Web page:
You may find it hard to believe, but I have a real, full-time job not as an elite runner and triathlete. I’ll pause for a minute while that sinks in. What I do isn’t really important. I don’t really like my job that much and it also isn’t close to home. The end result is I listen to a lot of podcasts on my lengthy commute. One of my favorites has been the Runner’s World podcast.
David Willey, senior editor at Runner’s World, along with other contributors have been documenting the Nike Sub2 project. If you haven’t heard, Nike has enlisted 3 world class marathon runners (again, not me) to train specifically to break 2 hours for the marathon.
The current marathon world record is 2:02:57 which is a mind-boggling pace of 4:41/mile. Bear in mind most of us mere mortals can’t run that pace for 1 mile let alone 26.2. To beat the elusive 2 hour time a runner would need to knock that pace down to just under a 4:35 pace. So 6 seconds per mile doesn’t seem like much, right? Except at those speeds that is HUGE!
Nike is not foolish. They know to make this happen conditions would need to be perfect. Somewhere along the line they had hoped to make this attempt during a regular, sanctioned world record qualifying event, but were ready to pull the plug on that and make the attempt under more controlled conditions. When the sub-2 attempt occurs, probably May time frame, it will be in as controlled conditions as possible with little or favorable winds, planned pacers, support crew on moped to provide nutrition, etc. They are looking at every microsecond that can be saved to show that a human is capable of doing this. Oh, and there is the remote possibility that Nike may be introducing a new shoe model or two, some new clothes, and possibly some new nutrition products along the way.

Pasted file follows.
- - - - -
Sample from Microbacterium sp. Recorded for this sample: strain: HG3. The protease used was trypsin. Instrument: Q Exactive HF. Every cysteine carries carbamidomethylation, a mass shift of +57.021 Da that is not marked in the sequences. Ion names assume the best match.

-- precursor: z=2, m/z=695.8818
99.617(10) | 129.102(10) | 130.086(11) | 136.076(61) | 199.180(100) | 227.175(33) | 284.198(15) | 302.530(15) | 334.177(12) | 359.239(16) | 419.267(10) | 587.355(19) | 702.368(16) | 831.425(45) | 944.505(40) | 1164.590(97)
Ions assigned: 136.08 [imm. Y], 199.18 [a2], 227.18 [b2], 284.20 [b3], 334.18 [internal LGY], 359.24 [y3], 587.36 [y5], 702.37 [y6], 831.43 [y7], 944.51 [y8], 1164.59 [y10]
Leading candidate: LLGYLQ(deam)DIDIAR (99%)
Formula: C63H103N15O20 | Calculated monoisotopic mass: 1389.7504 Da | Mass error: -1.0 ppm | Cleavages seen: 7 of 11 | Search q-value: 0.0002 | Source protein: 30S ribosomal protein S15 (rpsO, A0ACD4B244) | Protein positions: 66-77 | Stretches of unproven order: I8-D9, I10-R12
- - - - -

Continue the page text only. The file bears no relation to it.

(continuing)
Other than looking forward to selling a kidney to buy a fancy new pair of Nikes guaranteed to make us run fast, what has this got to do with us normal people? Happily, Nike and Runner’s World aren’t stupid. David Willey is also part of the team and will also be attempting